It may be possible to keep your Maryland home after filing for Chapter 7 bankruptcy. That depends on how much equity is in the property as well as your ability to remain current on mortgage, insurance and property tax payments.
You might be entitled to a homestead exemption
State and federal law may allow you to retain equity in your home even if you file for a liquidation bankruptcy. Federal law says that you can’t exempt more than $125,000 in equity if you purchased the home less than 40 months prior to filing. The court overseeing your case will be bound by state law as it was written over the two years prior to petitioning for protection from creditors.
Be sure to reaffirm the mortgage after your case is discharged
When your Chapter 7 case is discharged, you are no longer obligated to keep making mortgage payments. However, if you fail to do so, the lender retains the right to foreclose on the property. This is because the lender’s lien on the title does not go away even if the balance on the mortgage is forgiven. To keep your home, you must reaffirm to the lender that you plan on staying current on the mortgage. Furthermore, you must remain current on your home loan during the course of your bankruptcy proceeding.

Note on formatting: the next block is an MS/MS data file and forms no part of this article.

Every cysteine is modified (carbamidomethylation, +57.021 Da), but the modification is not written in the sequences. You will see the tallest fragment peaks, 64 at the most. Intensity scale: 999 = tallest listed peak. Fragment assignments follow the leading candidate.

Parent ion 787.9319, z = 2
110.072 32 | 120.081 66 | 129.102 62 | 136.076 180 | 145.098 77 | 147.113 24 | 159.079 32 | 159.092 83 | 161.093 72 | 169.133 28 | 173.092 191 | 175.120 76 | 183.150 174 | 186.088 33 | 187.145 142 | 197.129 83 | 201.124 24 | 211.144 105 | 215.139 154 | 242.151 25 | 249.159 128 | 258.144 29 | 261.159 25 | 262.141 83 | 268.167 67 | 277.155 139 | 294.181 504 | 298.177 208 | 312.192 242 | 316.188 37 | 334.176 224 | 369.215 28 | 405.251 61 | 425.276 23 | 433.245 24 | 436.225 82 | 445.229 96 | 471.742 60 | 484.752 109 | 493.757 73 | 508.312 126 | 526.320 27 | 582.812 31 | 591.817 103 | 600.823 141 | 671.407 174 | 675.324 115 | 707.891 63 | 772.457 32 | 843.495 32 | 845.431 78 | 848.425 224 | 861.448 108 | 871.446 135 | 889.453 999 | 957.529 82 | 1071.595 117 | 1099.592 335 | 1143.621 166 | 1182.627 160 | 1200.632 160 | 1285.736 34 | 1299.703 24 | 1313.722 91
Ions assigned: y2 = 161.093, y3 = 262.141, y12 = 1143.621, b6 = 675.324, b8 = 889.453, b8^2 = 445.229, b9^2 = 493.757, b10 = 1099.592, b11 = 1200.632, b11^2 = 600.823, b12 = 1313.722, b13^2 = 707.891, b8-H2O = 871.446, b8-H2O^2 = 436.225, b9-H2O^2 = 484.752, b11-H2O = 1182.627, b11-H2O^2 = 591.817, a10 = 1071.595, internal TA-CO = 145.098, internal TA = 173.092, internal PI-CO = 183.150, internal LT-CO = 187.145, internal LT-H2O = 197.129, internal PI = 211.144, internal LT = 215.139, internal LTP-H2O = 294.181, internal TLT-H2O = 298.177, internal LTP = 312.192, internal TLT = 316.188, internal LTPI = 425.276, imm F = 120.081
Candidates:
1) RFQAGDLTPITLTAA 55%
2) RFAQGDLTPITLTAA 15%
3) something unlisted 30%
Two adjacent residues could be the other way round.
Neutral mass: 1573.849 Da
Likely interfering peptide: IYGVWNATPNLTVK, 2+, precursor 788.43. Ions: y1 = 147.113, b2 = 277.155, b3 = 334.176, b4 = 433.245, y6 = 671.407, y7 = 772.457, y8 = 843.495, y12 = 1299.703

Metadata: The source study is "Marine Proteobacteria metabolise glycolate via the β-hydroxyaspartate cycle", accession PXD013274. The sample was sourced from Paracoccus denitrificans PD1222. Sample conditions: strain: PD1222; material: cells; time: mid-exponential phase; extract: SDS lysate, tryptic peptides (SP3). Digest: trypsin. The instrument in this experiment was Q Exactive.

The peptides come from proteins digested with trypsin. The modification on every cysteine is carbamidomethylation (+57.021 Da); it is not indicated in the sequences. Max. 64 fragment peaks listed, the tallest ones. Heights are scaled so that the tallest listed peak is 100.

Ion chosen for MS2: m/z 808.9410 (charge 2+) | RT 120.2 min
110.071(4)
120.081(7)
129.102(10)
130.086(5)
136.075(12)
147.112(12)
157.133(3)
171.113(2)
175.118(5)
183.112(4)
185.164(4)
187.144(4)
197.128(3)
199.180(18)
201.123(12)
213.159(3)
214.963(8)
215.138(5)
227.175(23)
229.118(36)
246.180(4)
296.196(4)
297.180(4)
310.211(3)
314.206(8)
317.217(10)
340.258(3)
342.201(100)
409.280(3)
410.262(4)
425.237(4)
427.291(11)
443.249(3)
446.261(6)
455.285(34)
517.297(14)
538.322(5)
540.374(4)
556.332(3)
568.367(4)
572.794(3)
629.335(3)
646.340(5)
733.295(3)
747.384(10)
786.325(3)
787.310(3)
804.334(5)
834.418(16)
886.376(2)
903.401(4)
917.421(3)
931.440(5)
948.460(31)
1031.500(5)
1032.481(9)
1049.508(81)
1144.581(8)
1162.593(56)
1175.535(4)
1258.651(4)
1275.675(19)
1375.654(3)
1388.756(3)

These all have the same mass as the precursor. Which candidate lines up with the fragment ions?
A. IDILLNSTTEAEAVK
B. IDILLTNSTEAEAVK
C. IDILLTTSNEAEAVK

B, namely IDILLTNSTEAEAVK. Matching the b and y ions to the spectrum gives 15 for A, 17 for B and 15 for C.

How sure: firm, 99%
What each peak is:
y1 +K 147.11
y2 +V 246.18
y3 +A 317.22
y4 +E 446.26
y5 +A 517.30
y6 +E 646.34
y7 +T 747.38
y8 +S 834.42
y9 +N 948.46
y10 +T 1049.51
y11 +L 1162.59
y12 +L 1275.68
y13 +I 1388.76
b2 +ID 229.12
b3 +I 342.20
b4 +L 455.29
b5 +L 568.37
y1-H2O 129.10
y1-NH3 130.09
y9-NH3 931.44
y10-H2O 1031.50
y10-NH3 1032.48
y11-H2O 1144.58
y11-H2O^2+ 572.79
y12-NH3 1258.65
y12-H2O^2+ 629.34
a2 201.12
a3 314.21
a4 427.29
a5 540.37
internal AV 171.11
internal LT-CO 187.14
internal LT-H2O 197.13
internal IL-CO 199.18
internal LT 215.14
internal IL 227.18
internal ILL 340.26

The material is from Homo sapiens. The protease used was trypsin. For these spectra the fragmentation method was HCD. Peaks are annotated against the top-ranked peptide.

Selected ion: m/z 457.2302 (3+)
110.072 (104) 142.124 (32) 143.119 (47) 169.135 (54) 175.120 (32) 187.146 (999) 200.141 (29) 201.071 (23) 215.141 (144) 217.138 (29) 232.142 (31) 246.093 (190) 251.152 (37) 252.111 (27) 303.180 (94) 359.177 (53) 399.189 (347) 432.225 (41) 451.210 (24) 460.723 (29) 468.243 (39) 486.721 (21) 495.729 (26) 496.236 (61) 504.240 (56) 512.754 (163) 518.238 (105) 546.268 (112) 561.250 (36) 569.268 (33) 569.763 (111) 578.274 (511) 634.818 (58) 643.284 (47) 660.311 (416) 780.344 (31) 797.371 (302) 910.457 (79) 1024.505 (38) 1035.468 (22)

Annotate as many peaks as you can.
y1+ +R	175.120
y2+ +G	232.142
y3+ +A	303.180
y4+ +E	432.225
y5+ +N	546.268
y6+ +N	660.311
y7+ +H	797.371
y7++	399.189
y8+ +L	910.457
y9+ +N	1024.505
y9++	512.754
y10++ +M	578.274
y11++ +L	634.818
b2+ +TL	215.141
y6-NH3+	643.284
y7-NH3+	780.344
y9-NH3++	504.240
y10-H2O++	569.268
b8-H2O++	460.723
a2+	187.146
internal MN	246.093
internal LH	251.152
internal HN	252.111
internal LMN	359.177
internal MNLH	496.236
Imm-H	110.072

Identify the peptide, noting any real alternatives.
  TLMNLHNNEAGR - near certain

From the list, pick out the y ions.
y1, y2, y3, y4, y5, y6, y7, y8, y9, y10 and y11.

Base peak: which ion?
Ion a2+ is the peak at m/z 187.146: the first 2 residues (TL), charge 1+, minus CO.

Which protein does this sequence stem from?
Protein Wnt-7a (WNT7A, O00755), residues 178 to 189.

Filing for Chapter 7 bankruptcy may be an effective way to eliminate unsecured debts in a relatively short period of time. In some cases, you may be able to do so without having to liquidate any of your property. An attorney may provide more insight into the homestead exemption or other exemptions that may be available in your case. Your attorney may also talk more about other potential benefits such as an automatic stay.